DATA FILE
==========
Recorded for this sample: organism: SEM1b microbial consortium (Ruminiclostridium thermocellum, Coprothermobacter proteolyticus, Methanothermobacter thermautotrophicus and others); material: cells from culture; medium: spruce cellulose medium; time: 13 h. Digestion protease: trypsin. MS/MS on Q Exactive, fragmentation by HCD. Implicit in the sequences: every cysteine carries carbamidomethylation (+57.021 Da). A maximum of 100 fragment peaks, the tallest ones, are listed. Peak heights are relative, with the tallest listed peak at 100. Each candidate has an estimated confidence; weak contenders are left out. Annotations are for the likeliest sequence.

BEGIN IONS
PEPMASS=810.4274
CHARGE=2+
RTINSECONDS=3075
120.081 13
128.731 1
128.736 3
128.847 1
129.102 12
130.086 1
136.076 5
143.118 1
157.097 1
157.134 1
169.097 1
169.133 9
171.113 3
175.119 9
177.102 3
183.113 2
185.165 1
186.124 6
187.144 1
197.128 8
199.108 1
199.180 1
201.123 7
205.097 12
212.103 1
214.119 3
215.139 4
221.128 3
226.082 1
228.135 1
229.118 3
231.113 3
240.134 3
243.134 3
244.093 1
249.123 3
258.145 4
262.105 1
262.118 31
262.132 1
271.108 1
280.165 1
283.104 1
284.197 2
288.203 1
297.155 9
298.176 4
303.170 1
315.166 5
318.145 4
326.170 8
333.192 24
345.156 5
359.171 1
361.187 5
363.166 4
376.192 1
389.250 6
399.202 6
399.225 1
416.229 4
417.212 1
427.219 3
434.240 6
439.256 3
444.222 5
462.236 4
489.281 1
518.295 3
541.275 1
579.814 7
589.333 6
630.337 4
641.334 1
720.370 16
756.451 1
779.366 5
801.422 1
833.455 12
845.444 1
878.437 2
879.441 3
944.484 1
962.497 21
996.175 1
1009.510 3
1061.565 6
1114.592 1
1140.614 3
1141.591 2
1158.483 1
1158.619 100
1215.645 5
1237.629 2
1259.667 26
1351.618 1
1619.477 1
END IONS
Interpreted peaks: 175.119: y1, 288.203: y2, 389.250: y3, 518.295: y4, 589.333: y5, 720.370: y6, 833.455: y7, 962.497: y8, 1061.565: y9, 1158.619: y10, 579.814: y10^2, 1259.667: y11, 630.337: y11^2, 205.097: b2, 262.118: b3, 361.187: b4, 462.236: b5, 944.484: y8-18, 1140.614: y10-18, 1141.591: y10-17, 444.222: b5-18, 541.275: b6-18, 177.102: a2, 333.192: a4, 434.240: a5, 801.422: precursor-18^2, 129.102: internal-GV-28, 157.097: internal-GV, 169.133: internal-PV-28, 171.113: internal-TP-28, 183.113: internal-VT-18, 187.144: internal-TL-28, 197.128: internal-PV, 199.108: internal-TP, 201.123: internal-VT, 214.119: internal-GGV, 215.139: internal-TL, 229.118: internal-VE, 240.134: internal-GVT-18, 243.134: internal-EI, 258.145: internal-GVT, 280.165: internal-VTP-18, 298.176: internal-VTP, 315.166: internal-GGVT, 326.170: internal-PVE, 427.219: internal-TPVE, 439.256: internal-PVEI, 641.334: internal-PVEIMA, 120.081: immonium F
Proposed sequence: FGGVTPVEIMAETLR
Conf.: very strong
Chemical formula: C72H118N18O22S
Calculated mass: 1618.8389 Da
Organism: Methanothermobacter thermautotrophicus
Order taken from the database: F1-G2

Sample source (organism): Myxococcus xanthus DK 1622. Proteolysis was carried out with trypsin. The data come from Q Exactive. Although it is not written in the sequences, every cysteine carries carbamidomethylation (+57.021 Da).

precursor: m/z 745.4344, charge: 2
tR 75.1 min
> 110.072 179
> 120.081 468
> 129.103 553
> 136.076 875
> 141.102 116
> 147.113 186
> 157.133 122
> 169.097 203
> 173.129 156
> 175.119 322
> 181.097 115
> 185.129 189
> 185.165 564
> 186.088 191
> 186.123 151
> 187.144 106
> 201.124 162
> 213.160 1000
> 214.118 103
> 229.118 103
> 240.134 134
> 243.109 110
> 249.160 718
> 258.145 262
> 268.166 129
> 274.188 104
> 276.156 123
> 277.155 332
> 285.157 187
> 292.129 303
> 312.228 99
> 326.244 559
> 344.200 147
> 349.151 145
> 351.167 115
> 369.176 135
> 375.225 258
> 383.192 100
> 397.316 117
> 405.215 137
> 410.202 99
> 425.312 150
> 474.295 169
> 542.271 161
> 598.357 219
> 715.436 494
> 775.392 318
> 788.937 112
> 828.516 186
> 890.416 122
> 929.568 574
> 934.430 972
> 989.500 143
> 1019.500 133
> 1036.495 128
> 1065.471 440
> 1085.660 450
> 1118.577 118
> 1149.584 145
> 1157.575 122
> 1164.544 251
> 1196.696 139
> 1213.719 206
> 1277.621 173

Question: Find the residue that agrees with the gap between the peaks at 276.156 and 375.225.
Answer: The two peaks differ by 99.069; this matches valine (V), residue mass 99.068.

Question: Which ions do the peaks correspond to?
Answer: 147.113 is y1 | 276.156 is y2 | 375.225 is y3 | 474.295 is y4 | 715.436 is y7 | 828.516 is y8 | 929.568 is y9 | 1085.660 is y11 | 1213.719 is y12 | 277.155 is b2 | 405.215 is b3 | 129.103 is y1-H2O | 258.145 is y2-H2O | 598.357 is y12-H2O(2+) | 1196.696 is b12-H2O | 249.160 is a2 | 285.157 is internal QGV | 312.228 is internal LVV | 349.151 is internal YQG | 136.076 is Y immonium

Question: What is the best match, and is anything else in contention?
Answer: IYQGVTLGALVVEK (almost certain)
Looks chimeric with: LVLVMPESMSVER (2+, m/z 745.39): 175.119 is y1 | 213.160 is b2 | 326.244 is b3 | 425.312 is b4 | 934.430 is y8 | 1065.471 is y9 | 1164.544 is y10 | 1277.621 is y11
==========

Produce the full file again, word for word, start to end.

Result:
Recorded for this sample: organism: SEM1b microbial consortium (Ruminiclostridium thermocellum, Coprothermobacter proteolyticus, Methanothermobacter thermautotrophicus and others); material: cells from culture; medium: spruce cellulose medium; time: 13 h. Digestion protease: trypsin. MS/MS on Q Exactive, fragmentation by HCD. Implicit in the sequences: every cysteine carries carbamidomethylation (+57.021 Da). A maximum of 100 fragment peaks, the tallest ones, are listed. Peak heights are relative, with the tallest listed peak at 100. Each candidate has an estimated confidence; weak contenders are left out. Annotations are for the likeliest sequence.

BEGIN IONS
PEPMASS=810.4274
CHARGE=2+
RTINSECONDS=3075
120.081 13
128.731 1
128.736 3
128.847 1
129.102 12
130.086 1
136.076 5
143.118 1
157.097 1
157.134 1
169.097 1
169.133 9
171.113 3
175.119 9
177.102 3
183.113 2
185.165 1
186.124 6
187.144 1
197.128 8
199.108 1
199.180 1
201.123 7
205.097 12
212.103 1
214.119 3
215.139 4
221.128 3
226.082 1
228.135 1
229.118 3
231.113 3
240.134 3
243.134 3
244.093 1
249.123 3
258.145 4
262.105 1
262.118 31
262.132 1
271.108 1
280.165 1
283.104 1
284.197 2
288.203 1
297.155 9
298.176 4
303.170 1
315.166 5
318.145 4
326.170 8
333.192 24
345.156 5
359.171 1
361.187 5
363.166 4
376.192 1
389.250 6
399.202 6
399.225 1
416.229 4
417.212 1
427.219 3
434.240 6
439.256 3
444.222 5
462.236 4
489.281 1
518.295 3
541.275 1
579.814 7
589.333 6
630.337 4
641.334 1
720.370 16
756.451 1
779.366 5
801.422 1
833.455 12
845.444 1
878.437 2
879.441 3
944.484 1
962.497 21
996.175 1
1009.510 3
1061.565 6
1114.592 1
1140.614 3
1141.591 2
1158.483 1
1158.619 100
1215.645 5
1237.629 2
1259.667 26
1351.618 1
1619.477 1
END IONS
Interpreted peaks: 175.119: y1, 288.203: y2, 389.250: y3, 518.295: y4, 589.333: y5, 720.370: y6, 833.455: y7, 962.497: y8, 1061.565: y9, 1158.619: y10, 579.814: y10^2, 1259.667: y11, 630.337: y11^2, 205.097: b2, 262.118: b3, 361.187: b4, 462.236: b5, 944.484: y8-18, 1140.614: y10-18, 1141.591: y10-17, 444.222: b5-18, 541.275: b6-18, 177.102: a2, 333.192: a4, 434.240: a5, 801.422: precursor-18^2, 129.102: internal-GV-28, 157.097: internal-GV, 169.133: internal-PV-28, 171.113: internal-TP-28, 183.113: internal-VT-18, 187.144: internal-TL-28, 197.128: internal-PV, 199.108: internal-TP, 201.123: internal-VT, 214.119: internal-GGV, 215.139: internal-TL, 229.118: internal-VE, 240.134: internal-GVT-18, 243.134: internal-EI, 258.145: internal-GVT, 280.165: internal-VTP-18, 298.176: internal-VTP, 315.166: internal-GGVT, 326.170: internal-PVE, 427.219: internal-TPVE, 439.256: internal-PVEI, 641.334: internal-PVEIMA, 120.081: immonium F
Proposed sequence: FGGVTPVEIMAETLR
Conf.: very strong
Chemical formula: C72H118N18O22S
Calculated mass: 1618.8389 Da
Organism: Methanothermobacter thermautotrophicus
Order taken from the database: F1-G2

Sample source (organism): Myxococcus xanthus DK 1622. Proteolysis was carried out with trypsin. The data come from Q Exactive. Although it is not written in the sequences, every cysteine carries carbamidomethylation (+57.021 Da).

precursor: m/z 745.4344, charge: 2
tR 75.1 min
> 110.072 179
> 120.081 468
> 129.103 553
> 136.076 875
> 141.102 116
> 147.113 186
> 157.133 122
> 169.097 203
> 173.129 156
> 175.119 322
> 181.097 115
> 185.129 189
> 185.165 564
> 186.088 191
> 186.123 151
> 187.144 106
> 201.124 162
> 213.160 1000
> 214.118 103
> 229.118 103
> 240.134 134
> 243.109 110
> 249.160 718
> 258.145 262
> 268.166 129
> 274.188 104
> 276.156 123
> 277.155 332
> 285.157 187
> 292.129 303
> 312.228 99
> 326.244 559
> 344.200 147
> 349.151 145
> 351.167 115
> 369.176 135
> 375.225 258
> 383.192 100
> 397.316 117
> 405.215 137
> 410.202 99
> 425.312 150
> 474.295 169
> 542.271 161
> 598.357 219
> 715.436 494
> 775.392 318
> 788.937 112
> 828.516 186
> 890.416 122
> 929.568 574
> 934.430 972
> 989.500 143
> 1019.500 133
> 1036.495 128
> 1065.471 440
> 1085.660 450
> 1118.577 118
> 1149.584 145
> 1157.575 122
> 1164.544 251
> 1196.696 139
> 1213.719 206
> 1277.621 173

Question: Find the residue that agrees with the gap between the peaks at 276.156 and 375.225.
Answer: The two peaks differ by 99.069; this matches valine (V), residue mass 99.068.

Question: Which ions do the peaks correspond to?
Answer: 147.113 is y1 | 276.156 is y2 | 375.225 is y3 | 474.295 is y4 | 715.436 is y7 | 828.516 is y8 | 929.568 is y9 | 1085.660 is y11 | 1213.719 is y12 | 277.155 is b2 | 405.215 is b3 | 129.103 is y1-H2O | 258.145 is y2-H2O | 598.357 is y12-H2O(2+) | 1196.696 is b12-H2O | 249.160 is a2 | 285.157 is internal QGV | 312.228 is internal LVV | 349.151 is internal YQG | 136.076 is Y immonium

Question: What is the best match, and is anything else in contention?
Answer: IYQGVTLGALVVEK (almost certain)
Looks chimeric with: LVLVMPESMSVER (2+, m/z 745.39): 175.119 is y1 | 213.160 is b2 | 326.244 is b3 | 425.312 is b4 | 934.430 is y8 | 1065.471 is y9 | 1164.544 is y10 | 1277.621 is y11